Another gun lock test.

Published March 18, 2014 by
Filed under Equipment, Self Defense, Training

This one, to be honest, has me searching for other means to secure that shotgun, which is the gun I have in my house for when everything else has gone wrong. 

Not a big fan of how this one turned out, partly because Jaci is not familiar with a Mossie 500, and partly because I wasn’t happy with how that lock operates. GunVault doesn’t make this lock anymore, and I think I know why.. 

The Top Ten Clues You Picked The Wrong CCW Instructor.

Published March 4, 2014 by
Filed under Carry, CCW, Training

From the home office in Paulden, Arizona…

The Top Ten Signs You Picked The Wrong CCW Instructor

  1. He starts off his safety speech with “Accidentally discharging a firearm is something you need to get used to.”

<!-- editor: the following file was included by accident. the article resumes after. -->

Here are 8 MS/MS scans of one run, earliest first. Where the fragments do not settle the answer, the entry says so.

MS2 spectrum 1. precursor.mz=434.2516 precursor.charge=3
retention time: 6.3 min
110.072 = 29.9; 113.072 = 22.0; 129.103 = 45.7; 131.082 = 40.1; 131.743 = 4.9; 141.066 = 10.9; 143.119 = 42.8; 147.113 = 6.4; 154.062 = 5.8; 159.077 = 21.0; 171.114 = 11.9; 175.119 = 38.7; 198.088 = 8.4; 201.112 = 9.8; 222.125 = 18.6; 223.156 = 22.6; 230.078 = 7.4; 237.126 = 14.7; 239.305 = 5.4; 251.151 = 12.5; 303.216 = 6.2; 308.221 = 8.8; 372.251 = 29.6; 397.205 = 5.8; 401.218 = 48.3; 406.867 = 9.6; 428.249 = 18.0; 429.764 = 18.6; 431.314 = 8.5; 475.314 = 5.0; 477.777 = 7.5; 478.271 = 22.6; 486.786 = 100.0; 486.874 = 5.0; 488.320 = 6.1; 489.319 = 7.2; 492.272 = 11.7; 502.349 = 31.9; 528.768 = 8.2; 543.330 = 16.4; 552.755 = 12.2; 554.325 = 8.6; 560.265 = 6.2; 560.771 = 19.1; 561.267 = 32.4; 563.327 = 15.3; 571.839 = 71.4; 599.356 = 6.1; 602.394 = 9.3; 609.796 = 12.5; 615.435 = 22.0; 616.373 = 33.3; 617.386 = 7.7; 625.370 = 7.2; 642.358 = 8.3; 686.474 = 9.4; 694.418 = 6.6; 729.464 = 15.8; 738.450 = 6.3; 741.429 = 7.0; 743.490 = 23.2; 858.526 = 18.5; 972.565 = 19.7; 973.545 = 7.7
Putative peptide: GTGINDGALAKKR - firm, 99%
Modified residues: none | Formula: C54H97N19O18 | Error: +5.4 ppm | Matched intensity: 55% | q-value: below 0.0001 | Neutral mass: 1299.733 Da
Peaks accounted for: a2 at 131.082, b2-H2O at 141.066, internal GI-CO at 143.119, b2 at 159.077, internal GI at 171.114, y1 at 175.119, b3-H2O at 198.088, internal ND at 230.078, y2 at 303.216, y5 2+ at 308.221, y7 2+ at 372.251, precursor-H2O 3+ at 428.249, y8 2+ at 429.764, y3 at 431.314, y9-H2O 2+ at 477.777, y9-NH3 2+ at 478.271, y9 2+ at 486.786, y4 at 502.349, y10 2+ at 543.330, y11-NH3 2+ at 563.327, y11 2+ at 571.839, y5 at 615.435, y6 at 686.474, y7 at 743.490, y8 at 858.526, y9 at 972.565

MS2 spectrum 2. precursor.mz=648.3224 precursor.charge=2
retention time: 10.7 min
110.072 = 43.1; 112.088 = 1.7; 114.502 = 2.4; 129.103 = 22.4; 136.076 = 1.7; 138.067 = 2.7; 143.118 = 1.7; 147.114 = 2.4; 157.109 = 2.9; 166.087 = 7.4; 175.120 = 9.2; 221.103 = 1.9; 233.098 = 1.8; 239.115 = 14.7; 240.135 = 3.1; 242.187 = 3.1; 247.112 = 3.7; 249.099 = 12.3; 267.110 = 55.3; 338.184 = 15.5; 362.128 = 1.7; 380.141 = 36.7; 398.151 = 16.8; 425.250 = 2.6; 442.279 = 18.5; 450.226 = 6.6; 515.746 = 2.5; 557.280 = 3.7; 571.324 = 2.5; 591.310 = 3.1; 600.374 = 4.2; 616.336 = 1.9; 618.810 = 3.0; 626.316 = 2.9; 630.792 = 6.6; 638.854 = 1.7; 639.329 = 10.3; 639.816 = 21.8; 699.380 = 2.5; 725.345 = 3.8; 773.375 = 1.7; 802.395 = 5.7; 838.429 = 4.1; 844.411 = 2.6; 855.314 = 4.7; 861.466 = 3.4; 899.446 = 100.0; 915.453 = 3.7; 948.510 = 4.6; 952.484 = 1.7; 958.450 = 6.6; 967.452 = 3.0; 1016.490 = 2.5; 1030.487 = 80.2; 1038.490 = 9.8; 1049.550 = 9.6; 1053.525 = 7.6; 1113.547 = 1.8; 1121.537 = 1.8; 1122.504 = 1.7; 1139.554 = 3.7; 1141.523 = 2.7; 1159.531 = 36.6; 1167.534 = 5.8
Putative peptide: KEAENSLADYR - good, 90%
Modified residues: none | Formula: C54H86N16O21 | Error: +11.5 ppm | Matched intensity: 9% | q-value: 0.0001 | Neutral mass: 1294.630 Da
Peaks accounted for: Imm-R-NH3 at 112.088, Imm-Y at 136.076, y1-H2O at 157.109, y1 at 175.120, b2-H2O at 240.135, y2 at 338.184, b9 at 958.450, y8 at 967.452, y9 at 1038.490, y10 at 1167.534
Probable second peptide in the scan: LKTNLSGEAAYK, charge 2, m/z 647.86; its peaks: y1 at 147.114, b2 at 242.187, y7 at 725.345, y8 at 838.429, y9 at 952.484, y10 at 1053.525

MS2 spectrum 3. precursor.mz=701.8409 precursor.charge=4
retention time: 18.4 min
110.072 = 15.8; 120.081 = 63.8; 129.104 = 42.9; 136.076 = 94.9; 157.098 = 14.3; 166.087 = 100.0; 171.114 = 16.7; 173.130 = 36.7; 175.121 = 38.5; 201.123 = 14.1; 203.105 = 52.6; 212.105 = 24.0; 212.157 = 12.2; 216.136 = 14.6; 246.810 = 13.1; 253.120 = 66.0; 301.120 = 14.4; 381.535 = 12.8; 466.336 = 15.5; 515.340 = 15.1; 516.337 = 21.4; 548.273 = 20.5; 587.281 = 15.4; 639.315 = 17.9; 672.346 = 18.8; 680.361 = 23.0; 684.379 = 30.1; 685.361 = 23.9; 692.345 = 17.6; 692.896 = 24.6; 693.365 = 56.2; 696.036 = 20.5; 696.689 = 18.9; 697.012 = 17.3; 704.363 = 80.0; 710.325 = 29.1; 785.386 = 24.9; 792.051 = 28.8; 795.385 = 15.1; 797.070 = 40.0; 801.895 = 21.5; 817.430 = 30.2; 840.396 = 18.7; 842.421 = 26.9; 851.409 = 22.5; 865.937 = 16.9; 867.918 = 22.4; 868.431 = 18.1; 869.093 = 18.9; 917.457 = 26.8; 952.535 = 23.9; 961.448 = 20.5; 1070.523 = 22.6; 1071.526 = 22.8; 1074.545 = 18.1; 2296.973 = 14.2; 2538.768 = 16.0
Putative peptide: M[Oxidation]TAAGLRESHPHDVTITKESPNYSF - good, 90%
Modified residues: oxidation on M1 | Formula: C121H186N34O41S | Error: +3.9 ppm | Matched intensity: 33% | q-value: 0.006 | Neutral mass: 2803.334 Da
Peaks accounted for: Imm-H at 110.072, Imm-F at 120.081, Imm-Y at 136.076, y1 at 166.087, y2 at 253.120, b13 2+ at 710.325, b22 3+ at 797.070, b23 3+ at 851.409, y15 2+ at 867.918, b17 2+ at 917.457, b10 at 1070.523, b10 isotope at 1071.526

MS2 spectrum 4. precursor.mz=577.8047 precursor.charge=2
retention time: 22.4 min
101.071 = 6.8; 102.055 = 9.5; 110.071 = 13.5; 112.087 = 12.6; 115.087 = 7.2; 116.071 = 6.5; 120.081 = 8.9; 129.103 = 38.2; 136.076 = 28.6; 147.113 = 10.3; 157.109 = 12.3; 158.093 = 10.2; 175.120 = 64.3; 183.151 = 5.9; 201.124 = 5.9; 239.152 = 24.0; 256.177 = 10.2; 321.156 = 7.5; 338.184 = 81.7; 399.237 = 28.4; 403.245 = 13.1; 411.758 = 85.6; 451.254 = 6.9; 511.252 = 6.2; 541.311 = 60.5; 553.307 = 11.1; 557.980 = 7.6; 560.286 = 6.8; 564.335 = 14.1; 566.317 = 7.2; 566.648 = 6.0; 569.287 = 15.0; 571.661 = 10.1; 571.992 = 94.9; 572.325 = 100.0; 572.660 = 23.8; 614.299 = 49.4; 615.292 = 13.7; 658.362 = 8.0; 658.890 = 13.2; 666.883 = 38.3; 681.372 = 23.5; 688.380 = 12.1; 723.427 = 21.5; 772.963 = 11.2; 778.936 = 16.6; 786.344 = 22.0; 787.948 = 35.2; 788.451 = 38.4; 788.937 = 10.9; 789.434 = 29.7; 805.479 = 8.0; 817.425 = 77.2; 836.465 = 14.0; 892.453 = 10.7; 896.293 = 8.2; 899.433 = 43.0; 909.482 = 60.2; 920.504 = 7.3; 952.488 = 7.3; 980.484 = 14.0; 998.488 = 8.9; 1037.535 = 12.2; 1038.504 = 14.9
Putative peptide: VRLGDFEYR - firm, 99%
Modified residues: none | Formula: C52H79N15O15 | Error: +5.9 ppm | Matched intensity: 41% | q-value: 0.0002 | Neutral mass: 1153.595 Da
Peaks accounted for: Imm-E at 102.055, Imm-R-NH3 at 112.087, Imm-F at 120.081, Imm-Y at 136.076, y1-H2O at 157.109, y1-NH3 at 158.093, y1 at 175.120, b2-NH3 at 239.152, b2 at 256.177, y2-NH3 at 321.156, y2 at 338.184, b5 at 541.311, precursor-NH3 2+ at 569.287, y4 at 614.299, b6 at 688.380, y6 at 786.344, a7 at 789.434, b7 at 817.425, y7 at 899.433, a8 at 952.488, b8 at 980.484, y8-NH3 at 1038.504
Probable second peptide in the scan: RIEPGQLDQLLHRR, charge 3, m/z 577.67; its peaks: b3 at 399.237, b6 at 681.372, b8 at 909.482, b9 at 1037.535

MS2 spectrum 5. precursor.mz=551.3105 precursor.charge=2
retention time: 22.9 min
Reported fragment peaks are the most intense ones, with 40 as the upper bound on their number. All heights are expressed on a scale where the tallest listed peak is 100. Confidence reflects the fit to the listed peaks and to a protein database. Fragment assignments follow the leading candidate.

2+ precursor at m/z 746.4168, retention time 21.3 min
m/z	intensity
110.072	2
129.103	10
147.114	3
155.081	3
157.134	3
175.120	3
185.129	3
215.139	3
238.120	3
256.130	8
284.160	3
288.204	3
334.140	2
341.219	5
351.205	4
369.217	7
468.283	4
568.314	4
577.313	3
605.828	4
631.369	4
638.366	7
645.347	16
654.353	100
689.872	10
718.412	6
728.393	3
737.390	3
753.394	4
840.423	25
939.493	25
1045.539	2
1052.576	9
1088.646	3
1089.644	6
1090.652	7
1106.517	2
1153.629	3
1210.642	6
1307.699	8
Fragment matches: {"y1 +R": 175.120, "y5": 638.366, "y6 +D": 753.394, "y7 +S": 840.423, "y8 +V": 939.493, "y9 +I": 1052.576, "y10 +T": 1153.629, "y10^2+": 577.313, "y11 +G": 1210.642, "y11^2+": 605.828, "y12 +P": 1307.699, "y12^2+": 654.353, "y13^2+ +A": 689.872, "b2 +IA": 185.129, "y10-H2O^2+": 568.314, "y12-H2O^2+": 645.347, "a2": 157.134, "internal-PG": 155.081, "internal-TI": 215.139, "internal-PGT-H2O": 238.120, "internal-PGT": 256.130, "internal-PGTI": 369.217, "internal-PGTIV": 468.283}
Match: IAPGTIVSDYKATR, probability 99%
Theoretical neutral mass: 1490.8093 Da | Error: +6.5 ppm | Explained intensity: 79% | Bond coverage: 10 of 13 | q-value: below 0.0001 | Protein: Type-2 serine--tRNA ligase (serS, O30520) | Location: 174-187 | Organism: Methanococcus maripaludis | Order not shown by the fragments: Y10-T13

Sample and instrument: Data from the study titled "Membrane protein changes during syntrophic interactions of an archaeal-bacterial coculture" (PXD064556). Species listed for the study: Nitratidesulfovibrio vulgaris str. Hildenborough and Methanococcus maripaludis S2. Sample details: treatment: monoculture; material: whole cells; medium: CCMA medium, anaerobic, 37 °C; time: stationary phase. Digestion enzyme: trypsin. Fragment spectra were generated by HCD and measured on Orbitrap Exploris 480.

2. He has a Mayors Against Illegal Guns challenge coin.
  3. He spends more time complimenting your choice of camo gear than he does correcting your shooting stance.
  4. He says “Ok, here’s something I learned from Call of Duty.”
  5. His handouts  on aiming refer to “site picture”.
  6. He’s wearing a drop leg holster. On his arm.
  7. He’s proud of the fact he’s teaching the same stuff they taught in the 50’s. The 1850’s.
  8. His talk on the legalities of carrying a firearm is just “Shoot first, ask questions later.”
  9. He says he can’t pick up yours or anyone else’s guns because his felony conviction is still on appeal.
  10. He starts off the range session with “Here, hold my beer while I try this.”

Did you buy the wrong gun?

Published January 21, 2014 by
Filed under Carry, Competition, Self Defense, Training

guncounter